How to Protect Yourself Financially--At Any Age

Things have gone from bad to worse on Wall Street and in the hearts and minds of anyone who's looked at their 401(k) statement lately. It's hard to know whether to sell, buy, panic, freeze or just give it up and admit you will never be able to retire.

That depends on how old you are. While the current crisis is daunting, it hits people at different stages of life in different ways. The older you are, the harder you'll fall, though there are strategic moves that can mitigate the mess for retirees, too. Young people, who will be given a second shot at getting into the housing market at yesteryear's prices, and who can invest now for 2040, could actually benefit.

Here's how to act your age and protect yourself while the world markets wash out.

If you've already retired, cut back on expenses. You've already weathered a lot, but these Wall Street wipeouts could hurt you the hardest, because you've less time to make back those losses. If you're living on fixed pension income and Social Security, you don't have to worry; you're lucky—and unusual. If you're living on investment income, you have no choice but to dial back your withdrawals, says Christine Fahlund, an analyst at T. Rowe Price, who has studied the math behind retirement spending. "Bear markets can be devastating for new retirees who do not take action to compensate," she says. Squeeze the budget and limit the amount you withdraw from stock market funds while they are beaten down. If you have already set aside three to five years of spending money into instruments like bank accounts and money-market funds, spend from those accounts while you wait for your long-term investments to recover. Try to keep your total withdrawals below 4 percent of the value of your total investments.

If you're approaching retirement, think again. "Just don't retire" into a bear, says Fahlund. "Hold on until you come out of it." Every extra year of work and 401(k) feeding can increase retirement income by 7 percent, and delaying the start of your Social Security benefits can push that up, too. Staying in the workforce now will make you much richer in 20 years. If you're on the verge of retiring, get a complete review by an adviser who can crunch your numbers and tell you whether you can still afford to. (Find one at National Association of Personal Financial Advisors (napfa.org), the American Institute of CPAs (aicpa.org) or the Society of Actuaries (soa.org). Before you retire, drive down your fixed costs by paying off your mortgage and other debts, suggests Ross Levin, an Edina, Minn., financial adviser.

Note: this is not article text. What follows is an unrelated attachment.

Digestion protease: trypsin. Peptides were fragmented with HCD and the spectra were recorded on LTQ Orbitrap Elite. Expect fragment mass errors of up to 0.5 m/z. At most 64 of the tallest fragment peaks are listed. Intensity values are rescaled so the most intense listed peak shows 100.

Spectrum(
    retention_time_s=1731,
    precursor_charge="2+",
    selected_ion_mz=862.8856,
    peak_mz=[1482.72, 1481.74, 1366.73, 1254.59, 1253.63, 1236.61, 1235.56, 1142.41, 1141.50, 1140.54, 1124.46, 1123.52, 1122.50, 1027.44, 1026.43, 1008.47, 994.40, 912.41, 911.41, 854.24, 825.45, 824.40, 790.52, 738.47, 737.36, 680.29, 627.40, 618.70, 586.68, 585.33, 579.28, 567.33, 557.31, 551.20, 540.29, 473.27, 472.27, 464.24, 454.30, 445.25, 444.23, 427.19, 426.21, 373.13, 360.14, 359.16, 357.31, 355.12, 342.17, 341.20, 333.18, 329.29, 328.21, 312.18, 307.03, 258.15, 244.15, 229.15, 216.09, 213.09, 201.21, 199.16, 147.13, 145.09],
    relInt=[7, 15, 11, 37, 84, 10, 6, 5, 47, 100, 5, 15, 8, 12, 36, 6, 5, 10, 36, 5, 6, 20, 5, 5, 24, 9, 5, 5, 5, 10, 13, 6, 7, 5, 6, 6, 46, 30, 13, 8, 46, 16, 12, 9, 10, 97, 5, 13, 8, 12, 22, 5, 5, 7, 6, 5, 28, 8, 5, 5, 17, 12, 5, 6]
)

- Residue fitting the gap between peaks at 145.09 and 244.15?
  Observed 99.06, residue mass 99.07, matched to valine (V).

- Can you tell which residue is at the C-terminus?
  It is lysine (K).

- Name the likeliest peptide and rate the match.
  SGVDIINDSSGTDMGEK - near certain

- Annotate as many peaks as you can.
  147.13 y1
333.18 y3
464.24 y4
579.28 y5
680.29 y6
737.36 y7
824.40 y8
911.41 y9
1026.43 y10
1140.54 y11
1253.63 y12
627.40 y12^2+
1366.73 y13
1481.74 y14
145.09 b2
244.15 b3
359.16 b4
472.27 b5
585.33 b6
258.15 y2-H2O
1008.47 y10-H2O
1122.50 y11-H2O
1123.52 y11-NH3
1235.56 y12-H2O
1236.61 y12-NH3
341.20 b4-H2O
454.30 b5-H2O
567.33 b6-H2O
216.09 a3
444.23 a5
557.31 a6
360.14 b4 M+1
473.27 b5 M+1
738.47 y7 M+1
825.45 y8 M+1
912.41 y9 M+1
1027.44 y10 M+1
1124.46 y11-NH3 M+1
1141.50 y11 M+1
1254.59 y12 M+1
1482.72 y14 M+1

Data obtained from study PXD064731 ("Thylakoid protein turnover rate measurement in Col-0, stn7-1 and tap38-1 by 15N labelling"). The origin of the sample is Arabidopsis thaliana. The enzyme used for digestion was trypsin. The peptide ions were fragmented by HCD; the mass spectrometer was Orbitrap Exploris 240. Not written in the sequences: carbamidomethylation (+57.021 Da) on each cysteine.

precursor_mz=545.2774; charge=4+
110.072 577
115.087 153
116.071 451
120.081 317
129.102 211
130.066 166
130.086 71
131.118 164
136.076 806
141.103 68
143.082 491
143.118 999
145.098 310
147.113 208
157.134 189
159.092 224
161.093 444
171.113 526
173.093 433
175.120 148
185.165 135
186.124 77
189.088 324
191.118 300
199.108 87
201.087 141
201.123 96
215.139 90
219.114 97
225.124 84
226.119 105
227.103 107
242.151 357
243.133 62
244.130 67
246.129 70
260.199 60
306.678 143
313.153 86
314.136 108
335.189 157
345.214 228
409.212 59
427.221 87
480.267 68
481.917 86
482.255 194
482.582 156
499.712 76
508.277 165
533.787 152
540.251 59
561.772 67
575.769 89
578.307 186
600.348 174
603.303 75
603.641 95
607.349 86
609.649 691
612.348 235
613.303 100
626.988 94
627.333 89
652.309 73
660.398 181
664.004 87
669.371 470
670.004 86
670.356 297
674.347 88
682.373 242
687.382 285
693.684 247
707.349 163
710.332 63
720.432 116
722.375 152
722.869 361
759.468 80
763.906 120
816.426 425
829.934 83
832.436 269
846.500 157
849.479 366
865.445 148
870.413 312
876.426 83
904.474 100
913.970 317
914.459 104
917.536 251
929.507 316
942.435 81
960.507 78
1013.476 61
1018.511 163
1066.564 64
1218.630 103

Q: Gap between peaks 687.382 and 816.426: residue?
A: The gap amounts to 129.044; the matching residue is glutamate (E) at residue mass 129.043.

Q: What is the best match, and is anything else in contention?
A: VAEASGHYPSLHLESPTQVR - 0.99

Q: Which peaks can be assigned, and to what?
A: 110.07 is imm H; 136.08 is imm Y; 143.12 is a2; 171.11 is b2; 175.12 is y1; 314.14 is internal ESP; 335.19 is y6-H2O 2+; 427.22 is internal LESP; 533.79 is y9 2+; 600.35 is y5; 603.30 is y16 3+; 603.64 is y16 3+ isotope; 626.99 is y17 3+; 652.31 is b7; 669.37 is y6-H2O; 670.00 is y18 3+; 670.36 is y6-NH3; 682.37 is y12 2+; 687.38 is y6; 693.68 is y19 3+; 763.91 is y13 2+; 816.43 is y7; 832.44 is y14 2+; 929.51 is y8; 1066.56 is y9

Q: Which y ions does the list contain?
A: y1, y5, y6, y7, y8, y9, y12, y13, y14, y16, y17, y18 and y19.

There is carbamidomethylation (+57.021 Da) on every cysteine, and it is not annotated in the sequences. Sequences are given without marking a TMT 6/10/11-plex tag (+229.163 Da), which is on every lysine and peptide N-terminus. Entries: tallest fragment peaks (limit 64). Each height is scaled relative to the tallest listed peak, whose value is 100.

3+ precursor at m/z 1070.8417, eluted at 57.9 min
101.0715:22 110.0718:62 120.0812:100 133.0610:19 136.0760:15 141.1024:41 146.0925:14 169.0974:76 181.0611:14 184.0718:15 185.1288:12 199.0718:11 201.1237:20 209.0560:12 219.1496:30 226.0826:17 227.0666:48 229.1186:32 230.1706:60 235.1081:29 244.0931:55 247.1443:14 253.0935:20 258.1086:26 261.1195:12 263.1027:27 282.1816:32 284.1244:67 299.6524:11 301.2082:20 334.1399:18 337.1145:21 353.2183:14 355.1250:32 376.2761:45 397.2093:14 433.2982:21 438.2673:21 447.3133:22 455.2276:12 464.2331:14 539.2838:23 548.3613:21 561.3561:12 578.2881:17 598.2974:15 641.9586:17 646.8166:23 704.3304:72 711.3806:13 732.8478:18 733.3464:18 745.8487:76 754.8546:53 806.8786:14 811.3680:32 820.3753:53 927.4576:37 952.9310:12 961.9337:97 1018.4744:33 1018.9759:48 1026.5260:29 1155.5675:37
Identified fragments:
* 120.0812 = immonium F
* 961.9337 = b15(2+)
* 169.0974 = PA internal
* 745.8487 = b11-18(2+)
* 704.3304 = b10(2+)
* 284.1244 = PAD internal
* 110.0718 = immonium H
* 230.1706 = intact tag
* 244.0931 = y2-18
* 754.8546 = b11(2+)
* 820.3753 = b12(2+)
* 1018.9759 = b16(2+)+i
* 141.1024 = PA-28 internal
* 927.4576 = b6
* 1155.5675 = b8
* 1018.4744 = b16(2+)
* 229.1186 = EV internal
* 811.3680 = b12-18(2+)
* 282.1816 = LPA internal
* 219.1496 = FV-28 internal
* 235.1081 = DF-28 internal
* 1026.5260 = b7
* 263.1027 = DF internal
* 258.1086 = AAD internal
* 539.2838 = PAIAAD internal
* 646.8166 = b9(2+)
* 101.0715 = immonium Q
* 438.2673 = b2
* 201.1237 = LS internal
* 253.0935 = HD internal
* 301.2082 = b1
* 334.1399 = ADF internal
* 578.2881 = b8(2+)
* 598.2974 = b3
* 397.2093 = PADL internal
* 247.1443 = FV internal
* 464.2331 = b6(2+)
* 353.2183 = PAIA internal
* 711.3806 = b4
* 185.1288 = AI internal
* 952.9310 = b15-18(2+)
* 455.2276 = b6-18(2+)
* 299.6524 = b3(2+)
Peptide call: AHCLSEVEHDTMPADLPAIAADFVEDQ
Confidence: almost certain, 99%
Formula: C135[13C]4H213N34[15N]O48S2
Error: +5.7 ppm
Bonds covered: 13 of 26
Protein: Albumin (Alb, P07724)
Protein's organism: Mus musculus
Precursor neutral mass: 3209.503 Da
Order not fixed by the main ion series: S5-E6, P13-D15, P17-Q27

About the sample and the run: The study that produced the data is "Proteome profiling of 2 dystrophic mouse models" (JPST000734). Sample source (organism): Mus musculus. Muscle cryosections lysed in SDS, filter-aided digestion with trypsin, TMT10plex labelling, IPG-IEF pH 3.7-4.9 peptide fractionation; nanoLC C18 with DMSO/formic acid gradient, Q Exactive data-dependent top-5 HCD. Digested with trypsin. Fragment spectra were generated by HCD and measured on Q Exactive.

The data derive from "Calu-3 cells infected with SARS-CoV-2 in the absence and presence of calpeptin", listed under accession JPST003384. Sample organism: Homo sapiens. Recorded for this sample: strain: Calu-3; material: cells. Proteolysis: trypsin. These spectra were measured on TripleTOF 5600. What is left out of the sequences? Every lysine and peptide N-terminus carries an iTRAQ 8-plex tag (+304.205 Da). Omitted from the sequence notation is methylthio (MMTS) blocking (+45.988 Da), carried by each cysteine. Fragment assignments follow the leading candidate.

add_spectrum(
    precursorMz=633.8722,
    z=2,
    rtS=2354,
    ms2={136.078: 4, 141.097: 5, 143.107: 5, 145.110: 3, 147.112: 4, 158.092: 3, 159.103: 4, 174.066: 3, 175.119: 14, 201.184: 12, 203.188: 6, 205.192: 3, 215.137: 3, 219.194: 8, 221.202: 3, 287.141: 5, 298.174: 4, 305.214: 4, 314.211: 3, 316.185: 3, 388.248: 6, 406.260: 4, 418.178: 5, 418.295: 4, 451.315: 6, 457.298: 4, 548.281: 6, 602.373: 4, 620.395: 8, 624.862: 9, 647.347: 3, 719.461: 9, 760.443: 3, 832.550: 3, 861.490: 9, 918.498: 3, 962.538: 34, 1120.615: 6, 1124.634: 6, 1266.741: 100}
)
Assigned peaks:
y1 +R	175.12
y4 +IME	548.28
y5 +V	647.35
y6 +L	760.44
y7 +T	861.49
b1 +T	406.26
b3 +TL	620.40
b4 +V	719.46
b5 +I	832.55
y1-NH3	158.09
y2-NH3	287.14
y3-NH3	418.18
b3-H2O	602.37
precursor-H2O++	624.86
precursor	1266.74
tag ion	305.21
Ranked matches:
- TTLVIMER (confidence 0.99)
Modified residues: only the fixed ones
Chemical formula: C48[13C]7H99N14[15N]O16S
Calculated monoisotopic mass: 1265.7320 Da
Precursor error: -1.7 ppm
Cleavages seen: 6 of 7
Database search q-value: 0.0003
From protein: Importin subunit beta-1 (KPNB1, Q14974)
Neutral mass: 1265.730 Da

If you're in your 30s and 40s, hang tough. Keep making those 401(k) contributions, and use the current market turmoil to rebalance your investments, so you have a mix of domestic and foreign stocks and bonds, small and large companies and a variety of sectors. Diversification isn't working right now, concedes Levin—everything is down at once. But over a long period of time, this strategy will protect you. You've got decades to recover from the current turmoil. If you're paying on a variable rate mortgage and intending to stay put, consider refinancing to a fixed-rate loan. Interest rates may stay low while the nation battles recession, but after that, the big federal bailouts are likely to result in rate-raising inflation.

If you're in your 20s, congratulations! It's not nice to rejoice in the misery of others, but if you're just starting out on your financial path, you are in a position to cash in on the crisis. "If you're 25, this is a great opportunity, you'll be buying in at a low in the market," says Steven Thalheimer, a Silver Spring, Maryland, financial planner. In addition to your workplace 401(k), plow as much as you can afford (up to $5,000 this year) into a Roth IRA. That money will accumulate tax-free until you need it for retirement. Save as much as possible for a home down payment, too. Under the new tighter lending practices, you'll need one to get into a house, and it's a good time to start house hunting. You'll be able to get into many real-estate markets at 2002 prices. Resist debt, and use as little of your money as you can for everyday life, so you can plow as much as you can into your retirement accounts, investments like diversified stock market funds and a home. You may not catch the absolute bottom of the market, but you're closer to the bottom than you are the top. And in another decade or so, you'll look really smart, and maybe even a little rich.